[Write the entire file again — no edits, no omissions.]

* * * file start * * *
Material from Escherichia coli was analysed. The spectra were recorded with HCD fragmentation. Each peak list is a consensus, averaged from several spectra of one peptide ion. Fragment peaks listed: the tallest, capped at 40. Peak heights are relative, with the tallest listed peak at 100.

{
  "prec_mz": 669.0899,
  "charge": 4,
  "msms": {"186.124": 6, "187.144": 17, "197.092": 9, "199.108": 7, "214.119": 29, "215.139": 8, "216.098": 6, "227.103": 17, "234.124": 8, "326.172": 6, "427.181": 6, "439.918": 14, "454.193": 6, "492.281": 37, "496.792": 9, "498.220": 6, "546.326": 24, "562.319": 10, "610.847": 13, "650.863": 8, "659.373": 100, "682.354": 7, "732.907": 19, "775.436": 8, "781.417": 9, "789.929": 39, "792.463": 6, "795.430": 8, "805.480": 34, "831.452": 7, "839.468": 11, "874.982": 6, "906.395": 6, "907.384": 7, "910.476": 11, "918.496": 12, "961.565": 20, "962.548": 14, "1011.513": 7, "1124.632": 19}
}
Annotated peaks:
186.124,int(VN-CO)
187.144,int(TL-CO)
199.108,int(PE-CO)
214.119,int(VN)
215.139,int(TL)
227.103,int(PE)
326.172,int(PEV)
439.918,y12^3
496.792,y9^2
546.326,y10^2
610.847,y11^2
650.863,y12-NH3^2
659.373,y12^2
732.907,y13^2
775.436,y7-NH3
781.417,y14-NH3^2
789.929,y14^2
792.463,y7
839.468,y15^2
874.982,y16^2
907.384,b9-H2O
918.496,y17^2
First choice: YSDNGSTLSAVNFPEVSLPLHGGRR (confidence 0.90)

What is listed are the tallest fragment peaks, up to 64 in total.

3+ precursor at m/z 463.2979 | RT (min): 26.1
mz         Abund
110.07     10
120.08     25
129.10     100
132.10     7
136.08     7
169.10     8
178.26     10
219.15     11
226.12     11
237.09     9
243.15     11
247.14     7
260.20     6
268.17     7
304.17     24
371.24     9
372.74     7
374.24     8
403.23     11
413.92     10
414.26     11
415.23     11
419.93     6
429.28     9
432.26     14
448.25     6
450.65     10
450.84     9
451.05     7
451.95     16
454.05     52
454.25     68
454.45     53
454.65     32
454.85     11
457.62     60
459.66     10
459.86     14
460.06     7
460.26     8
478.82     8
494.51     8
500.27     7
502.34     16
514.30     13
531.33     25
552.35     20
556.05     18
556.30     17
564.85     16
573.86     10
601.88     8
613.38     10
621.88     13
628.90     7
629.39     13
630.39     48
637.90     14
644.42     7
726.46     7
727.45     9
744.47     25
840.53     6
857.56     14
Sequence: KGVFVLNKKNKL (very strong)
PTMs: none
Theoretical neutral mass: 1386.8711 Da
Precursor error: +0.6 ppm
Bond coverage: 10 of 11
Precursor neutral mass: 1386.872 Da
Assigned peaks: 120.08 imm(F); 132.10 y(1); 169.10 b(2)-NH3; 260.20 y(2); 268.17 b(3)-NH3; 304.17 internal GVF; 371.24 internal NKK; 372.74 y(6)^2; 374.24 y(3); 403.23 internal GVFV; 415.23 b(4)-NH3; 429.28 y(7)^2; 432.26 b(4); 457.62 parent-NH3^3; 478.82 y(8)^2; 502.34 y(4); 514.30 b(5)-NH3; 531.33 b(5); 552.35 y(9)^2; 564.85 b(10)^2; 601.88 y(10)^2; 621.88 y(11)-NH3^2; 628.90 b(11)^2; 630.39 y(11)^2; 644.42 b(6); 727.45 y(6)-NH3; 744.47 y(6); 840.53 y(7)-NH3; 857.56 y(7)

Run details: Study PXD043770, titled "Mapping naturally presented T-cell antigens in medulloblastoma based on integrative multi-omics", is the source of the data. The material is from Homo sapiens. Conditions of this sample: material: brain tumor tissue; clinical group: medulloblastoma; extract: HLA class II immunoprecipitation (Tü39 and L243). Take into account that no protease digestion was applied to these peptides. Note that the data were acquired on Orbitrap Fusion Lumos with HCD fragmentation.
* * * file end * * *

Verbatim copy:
Material from Escherichia coli was analysed. The spectra were recorded with HCD fragmentation. Each peak list is a consensus, averaged from several spectra of one peptide ion. Fragment peaks listed: the tallest, capped at 40. Peak heights are relative, with the tallest listed peak at 100.

{
  "prec_mz": 669.0899,
  "charge": 4,
  "msms": {"186.124": 6, "187.144": 17, "197.092": 9, "199.108": 7, "214.119": 29, "215.139": 8, "216.098": 6, "227.103": 17, "234.124": 8, "326.172": 6, "427.181": 6, "439.918": 14, "454.193": 6, "492.281": 37, "496.792": 9, "498.220": 6, "546.326": 24, "562.319": 10, "610.847": 13, "650.863": 8, "659.373": 100, "682.354": 7, "732.907": 19, "775.436": 8, "781.417": 9, "789.929": 39, "792.463": 6, "795.430": 8, "805.480": 34, "831.452": 7, "839.468": 11, "874.982": 6, "906.395": 6, "907.384": 7, "910.476": 11, "918.496": 12, "961.565": 20, "962.548": 14, "1011.513": 7, "1124.632": 19}
}
Annotated peaks:
186.124,int(VN-CO)
187.144,int(TL-CO)
199.108,int(PE-CO)
214.119,int(VN)
215.139,int(TL)
227.103,int(PE)
326.172,int(PEV)
439.918,y12^3
496.792,y9^2
546.326,y10^2
610.847,y11^2
650.863,y12-NH3^2
659.373,y12^2
732.907,y13^2
775.436,y7-NH3
781.417,y14-NH3^2
789.929,y14^2
792.463,y7
839.468,y15^2
874.982,y16^2
907.384,b9-H2O
918.496,y17^2
First choice: YSDNGSTLSAVNFPEVSLPLHGGRR (confidence 0.90)

What is listed are the tallest fragment peaks, up to 64 in total.

3+ precursor at m/z 463.2979 | RT (min): 26.1
mz         Abund
110.07     10
120.08     25
129.10     100
132.10     7
136.08     7
169.10     8
178.26     10
219.15     11
226.12     11
237.09     9
243.15     11
247.14     7
260.20     6
268.17     7
304.17     24
371.24     9
372.74     7
374.24     8
403.23     11
413.92     10
414.26     11
415.23     11
419.93     6
429.28     9
432.26     14
448.25     6
450.65     10
450.84     9
451.05     7
451.95     16
454.05     52
454.25     68
454.45     53
454.65     32
454.85     11
457.62     60
459.66     10
459.86     14
460.06     7
460.26     8
478.82     8
494.51     8
500.27     7
502.34     16
514.30     13
531.33     25
552.35     20
556.05     18
556.30     17
564.85     16
573.86     10
601.88     8
613.38     10
621.88     13
628.90     7
629.39     13
630.39     48
637.90     14
644.42     7
726.46     7
727.45     9
744.47     25
840.53     6
857.56     14
Sequence: KGVFVLNKKNKL (very strong)
PTMs: none
Theoretical neutral mass: 1386.8711 Da
Precursor error: +0.6 ppm
Bond coverage: 10 of 11
Precursor neutral mass: 1386.872 Da
Assigned peaks: 120.08 imm(F); 132.10 y(1); 169.10 b(2)-NH3; 260.20 y(2); 268.17 b(3)-NH3; 304.17 internal GVF; 371.24 internal NKK; 372.74 y(6)^2; 374.24 y(3); 403.23 internal GVFV; 415.23 b(4)-NH3; 429.28 y(7)^2; 432.26 b(4); 457.62 parent-NH3^3; 478.82 y(8)^2; 502.34 y(4); 514.30 b(5)-NH3; 531.33 b(5); 552.35 y(9)^2; 564.85 b(10)^2; 601.88 y(10)^2; 621.88 y(11)-NH3^2; 628.90 b(11)^2; 630.39 y(11)^2; 644.42 b(6); 727.45 y(6)-NH3; 744.47 y(6); 840.53 y(7)-NH3; 857.56 y(7)

Run details: Study PXD043770, titled "Mapping naturally presented T-cell antigens in medulloblastoma based on integrative multi-omics", is the source of the data. The material is from Homo sapiens. Conditions of this sample: material: brain tumor tissue; clinical group: medulloblastoma; extract: HLA class II immunoprecipitation (Tü39 and L243). Take into account that no protease digestion was applied to these peptides. Note that the data were acquired on Orbitrap Fusion Lumos with HCD fragmentation.